Rotterdam 2015 Review: SET ME FREE Impressively Keeps It Real
In Kim Tae-yong's debut film Set Me Free (original Korean title Geo-in), he deals with the memories he has about one of the darkest moments in his own childhood. His parents were both alcoholic and most of the time unemployed, and he was sent to a foster family who took care of many young foster children. That in itself worked out fine, but there was a catch: it was meant to be a temporary solution. As the kids became adolescents, so did the day approach when they were deemed too old to stay with the foster family, and were sent back home. This prospect loomed like a sword over all of the older children, who often didn't have anything to go back to, and this is what Set Me Free is about.
In the film, we follow Jeong-jae, a teen boy who is one of several children living with a foster family. When his friend is sent away, Jeong-jae is suddenly the oldest of the pack, and obviously next. But to avoid having to return to his real father, he has a plan: the couple housing him are devout catholics, so Jeong-jae claims to have a calling from God to become a priest, and he hopes he will be allowed to stay longer because of that.
Becoming a priest means studying hard though, something Jeong-jae isn't good at. In fact, he puts more time in secretly stealing from his foster parents' shop, and selling the goods at school for a quick buck. The thefts do not go unnoticed though, and tension within the foster family rises. Jeong-jae gets more and more cornered, especially when his real father tries to offload yet another child at the same foster family...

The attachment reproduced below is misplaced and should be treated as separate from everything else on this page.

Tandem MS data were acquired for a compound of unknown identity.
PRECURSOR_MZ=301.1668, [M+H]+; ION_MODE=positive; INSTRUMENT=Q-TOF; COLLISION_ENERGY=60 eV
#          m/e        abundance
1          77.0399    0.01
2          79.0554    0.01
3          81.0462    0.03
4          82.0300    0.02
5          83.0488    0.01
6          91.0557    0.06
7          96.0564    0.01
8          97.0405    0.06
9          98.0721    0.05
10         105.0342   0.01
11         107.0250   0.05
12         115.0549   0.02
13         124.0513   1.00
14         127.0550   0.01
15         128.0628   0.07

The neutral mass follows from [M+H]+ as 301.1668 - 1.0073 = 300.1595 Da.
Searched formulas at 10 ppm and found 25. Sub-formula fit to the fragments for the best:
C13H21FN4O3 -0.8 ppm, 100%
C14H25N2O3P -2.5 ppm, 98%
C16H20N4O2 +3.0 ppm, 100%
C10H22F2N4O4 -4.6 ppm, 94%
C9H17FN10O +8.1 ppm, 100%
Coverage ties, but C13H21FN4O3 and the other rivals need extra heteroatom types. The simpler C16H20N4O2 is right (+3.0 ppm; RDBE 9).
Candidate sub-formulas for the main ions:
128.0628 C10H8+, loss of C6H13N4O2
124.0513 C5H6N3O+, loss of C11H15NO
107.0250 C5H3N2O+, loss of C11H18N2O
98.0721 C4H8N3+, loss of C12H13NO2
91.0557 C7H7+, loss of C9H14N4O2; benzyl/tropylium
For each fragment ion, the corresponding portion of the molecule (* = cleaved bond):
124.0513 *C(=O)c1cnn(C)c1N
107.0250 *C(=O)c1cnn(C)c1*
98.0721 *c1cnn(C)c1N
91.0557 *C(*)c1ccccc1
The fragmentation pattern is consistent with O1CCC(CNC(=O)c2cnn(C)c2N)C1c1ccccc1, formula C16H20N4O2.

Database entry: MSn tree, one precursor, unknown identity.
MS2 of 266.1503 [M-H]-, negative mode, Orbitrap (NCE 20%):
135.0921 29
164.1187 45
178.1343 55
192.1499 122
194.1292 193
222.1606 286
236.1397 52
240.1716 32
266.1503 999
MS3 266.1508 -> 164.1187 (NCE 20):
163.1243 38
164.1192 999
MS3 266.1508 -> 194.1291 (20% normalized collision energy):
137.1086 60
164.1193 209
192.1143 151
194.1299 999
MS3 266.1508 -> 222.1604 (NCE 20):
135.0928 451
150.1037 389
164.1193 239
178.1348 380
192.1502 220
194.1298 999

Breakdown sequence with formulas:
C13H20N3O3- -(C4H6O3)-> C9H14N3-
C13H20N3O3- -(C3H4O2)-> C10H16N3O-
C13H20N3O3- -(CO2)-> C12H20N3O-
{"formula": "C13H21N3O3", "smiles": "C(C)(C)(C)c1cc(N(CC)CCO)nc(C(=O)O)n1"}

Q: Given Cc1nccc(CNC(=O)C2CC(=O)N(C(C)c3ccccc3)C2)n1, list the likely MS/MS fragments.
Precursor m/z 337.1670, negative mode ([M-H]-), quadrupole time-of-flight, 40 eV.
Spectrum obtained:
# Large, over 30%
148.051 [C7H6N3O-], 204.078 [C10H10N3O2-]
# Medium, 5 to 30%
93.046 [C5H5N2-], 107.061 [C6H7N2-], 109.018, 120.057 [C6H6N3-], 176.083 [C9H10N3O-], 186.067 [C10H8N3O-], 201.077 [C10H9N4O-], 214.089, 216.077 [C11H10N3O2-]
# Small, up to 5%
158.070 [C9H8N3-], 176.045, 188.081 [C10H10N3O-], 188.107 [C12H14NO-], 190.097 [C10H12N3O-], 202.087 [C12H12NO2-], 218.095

You may have guessed it, but Set Me Free is not exactly a comedy. This is a very realistic domestic drama you watch unfold, and a very good one too. Director Kim Tae-yong coaxes incredible performances out of his teenage actors, a remarkable achievement seeing as how this is his first feature-length film. Especially Korean teenage heart-throb Choi Woo-sik, who plays Jeong-jae, impresses. Known in Korea primarily for playing cool and sassy characters on television, Choi Woo-sik disappears into his role, showing only vulnerability, shame and desperation, all tainted by a survival instinct. At the Pusan festival, he won the "Actor of the Year" award for this role, something I will not contest.
It would be very easy to carry the story to spectacularly dark territories, adding abuse, rape, murder, gangsters... but Kim Tae-yong admirably keeps it real, as that is sometimes bad enough already.
It would also be very easy to show Jeong-jae as a despicable character, framing friends for his own misdeeds, stealing, only out for his own survival... but the film plays it more clever than that. You want to hate Jeong-jae, but as the film continues you find yourself unable to. What he does is often wrong, but (bar the stealing, perhaps) you can understand why he does it, and his motives do not always just concern himself. The film also deftly avoids the trap of deifying him or the catholic foster family. None of these people are saints or demons.
All in all, Set Me Free is an impressive look at the plight and confusion faced by many foster children. Not spectacular in the events depicted, perhaps, but the more heartrendingly real because of it.
It surprised me to see this film not being part of the Hivos Tiger Awards at the International Film Festival Rotterdam this year, as I sure would have pegged it as a possible winner. Indeed, previous Tiger-winner Yang Ik-joon (who directed Breathless) shows up in a small role, and I wouldn't put it past him to tease Kim Tae-yong relentlessly for not winning one...
Audiences in Rotterdam sure liked it a lot, and awarded the film with a 3.8 out of five.